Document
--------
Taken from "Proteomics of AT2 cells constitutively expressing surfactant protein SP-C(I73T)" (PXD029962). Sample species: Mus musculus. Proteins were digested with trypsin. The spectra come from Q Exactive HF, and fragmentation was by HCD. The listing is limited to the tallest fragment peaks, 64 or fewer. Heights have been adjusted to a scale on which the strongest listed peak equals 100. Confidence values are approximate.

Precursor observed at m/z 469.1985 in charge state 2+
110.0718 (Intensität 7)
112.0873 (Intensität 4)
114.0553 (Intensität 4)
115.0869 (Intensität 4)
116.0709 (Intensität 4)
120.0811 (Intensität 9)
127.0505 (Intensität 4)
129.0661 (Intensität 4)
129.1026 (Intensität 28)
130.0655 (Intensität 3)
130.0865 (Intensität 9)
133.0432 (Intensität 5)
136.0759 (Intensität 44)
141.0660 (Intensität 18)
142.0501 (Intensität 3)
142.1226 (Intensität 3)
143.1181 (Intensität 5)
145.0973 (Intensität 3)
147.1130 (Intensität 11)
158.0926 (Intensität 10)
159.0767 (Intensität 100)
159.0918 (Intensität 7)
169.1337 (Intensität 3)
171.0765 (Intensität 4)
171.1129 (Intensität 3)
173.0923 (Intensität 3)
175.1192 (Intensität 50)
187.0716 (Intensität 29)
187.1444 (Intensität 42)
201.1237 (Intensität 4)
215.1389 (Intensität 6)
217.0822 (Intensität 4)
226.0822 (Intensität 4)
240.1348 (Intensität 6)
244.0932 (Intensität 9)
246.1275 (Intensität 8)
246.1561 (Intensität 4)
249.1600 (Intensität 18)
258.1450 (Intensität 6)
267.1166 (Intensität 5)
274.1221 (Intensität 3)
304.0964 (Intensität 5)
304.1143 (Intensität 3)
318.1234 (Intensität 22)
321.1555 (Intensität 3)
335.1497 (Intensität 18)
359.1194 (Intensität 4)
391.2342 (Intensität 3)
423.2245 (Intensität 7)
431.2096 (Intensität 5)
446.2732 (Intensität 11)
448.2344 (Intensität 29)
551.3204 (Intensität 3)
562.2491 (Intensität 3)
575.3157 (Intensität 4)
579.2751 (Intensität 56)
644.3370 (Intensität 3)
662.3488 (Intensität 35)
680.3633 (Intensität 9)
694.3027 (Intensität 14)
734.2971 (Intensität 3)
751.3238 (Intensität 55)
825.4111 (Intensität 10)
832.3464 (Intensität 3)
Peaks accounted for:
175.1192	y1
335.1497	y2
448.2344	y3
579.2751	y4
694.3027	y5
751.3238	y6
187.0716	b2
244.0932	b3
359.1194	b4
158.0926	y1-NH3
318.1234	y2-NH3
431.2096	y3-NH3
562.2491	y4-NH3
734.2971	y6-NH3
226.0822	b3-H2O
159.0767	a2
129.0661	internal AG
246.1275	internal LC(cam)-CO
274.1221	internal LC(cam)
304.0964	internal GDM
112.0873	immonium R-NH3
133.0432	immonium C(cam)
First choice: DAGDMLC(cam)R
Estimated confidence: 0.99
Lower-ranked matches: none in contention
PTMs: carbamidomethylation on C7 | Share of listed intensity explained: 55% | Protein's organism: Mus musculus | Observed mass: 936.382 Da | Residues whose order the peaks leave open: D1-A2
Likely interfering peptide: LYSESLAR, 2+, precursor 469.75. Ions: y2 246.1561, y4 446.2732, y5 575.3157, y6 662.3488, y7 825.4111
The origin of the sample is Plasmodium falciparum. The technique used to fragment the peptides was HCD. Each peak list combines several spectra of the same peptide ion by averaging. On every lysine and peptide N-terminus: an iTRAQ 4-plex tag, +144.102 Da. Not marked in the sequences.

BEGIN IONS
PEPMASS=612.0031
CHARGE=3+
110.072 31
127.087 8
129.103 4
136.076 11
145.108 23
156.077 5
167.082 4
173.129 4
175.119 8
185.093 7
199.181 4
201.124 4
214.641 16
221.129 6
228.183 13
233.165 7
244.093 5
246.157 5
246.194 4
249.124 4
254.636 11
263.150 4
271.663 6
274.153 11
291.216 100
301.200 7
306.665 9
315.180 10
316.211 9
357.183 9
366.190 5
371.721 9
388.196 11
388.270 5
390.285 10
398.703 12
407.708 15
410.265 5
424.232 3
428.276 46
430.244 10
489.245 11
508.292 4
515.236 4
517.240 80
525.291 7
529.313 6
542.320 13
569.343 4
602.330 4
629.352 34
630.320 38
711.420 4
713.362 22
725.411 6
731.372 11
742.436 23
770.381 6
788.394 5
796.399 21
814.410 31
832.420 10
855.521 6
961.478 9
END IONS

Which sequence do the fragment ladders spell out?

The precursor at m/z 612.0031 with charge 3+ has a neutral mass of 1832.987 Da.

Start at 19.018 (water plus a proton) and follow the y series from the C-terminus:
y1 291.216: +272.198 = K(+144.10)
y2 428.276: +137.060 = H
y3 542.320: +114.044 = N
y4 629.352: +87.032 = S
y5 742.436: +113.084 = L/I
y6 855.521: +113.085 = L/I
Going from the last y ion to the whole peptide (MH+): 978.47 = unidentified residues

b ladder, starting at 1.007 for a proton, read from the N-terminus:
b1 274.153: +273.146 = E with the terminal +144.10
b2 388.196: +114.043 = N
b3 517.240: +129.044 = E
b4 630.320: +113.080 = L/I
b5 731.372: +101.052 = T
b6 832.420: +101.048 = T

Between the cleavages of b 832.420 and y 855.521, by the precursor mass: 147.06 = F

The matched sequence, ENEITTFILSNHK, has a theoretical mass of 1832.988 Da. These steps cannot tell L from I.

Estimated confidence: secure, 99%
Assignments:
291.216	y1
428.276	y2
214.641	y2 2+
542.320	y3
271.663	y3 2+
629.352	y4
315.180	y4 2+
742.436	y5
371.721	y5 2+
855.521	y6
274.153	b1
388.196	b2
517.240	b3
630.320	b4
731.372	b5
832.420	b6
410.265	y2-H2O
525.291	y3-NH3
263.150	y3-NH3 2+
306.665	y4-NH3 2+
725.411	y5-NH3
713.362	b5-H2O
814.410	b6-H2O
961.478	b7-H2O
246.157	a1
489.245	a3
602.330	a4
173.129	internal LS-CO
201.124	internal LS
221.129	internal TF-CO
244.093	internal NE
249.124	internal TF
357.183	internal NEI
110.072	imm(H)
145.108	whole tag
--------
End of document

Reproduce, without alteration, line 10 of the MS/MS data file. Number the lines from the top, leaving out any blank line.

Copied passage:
129.0661 (Intensität 4)